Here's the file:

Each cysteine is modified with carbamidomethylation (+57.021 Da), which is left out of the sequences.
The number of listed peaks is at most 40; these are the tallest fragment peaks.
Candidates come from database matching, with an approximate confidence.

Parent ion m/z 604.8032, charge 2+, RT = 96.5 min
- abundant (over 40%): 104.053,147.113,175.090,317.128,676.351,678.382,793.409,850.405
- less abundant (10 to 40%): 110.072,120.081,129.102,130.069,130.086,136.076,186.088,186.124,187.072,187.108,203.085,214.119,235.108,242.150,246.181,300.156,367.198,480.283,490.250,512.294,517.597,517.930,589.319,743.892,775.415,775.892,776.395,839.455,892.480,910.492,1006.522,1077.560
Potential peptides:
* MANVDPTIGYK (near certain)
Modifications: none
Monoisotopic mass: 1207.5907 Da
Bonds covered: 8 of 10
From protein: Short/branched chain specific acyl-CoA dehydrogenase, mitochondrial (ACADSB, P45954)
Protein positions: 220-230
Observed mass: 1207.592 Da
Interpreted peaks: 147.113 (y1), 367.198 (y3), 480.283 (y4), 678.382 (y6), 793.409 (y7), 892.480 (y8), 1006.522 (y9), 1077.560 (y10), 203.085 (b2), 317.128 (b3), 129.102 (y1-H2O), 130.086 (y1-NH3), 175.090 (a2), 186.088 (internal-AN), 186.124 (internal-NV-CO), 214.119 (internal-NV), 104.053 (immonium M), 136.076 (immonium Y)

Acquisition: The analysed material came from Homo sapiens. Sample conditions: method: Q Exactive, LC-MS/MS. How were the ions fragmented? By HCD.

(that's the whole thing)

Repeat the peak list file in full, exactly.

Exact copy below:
Each cysteine is modified with carbamidomethylation (+57.021 Da), which is left out of the sequences.
The number of listed peaks is at most 40; these are the tallest fragment peaks.
Candidates come from database matching, with an approximate confidence.

Parent ion m/z 604.8032, charge 2+, RT = 96.5 min
- abundant (over 40%): 104.053,147.113,175.090,317.128,676.351,678.382,793.409,850.405
- less abundant (10 to 40%): 110.072,120.081,129.102,130.069,130.086,136.076,186.088,186.124,187.072,187.108,203.085,214.119,235.108,242.150,246.181,300.156,367.198,480.283,490.250,512.294,517.597,517.930,589.319,743.892,775.415,775.892,776.395,839.455,892.480,910.492,1006.522,1077.560
Potential peptides:
* MANVDPTIGYK (near certain)
Modifications: none
Monoisotopic mass: 1207.5907 Da
Bonds covered: 8 of 10
From protein: Short/branched chain specific acyl-CoA dehydrogenase, mitochondrial (ACADSB, P45954)
Protein positions: 220-230
Observed mass: 1207.592 Da
Interpreted peaks: 147.113 (y1), 367.198 (y3), 480.283 (y4), 678.382 (y6), 793.409 (y7), 892.480 (y8), 1006.522 (y9), 1077.560 (y10), 203.085 (b2), 317.128 (b3), 129.102 (y1-H2O), 130.086 (y1-NH3), 175.090 (a2), 186.088 (internal-AN), 186.124 (internal-NV-CO), 214.119 (internal-NV), 104.053 (immonium M), 136.076 (immonium Y)

Acquisition: The analysed material came from Homo sapiens. Sample conditions: method: Q Exactive, LC-MS/MS. How were the ions fragmented? By HCD.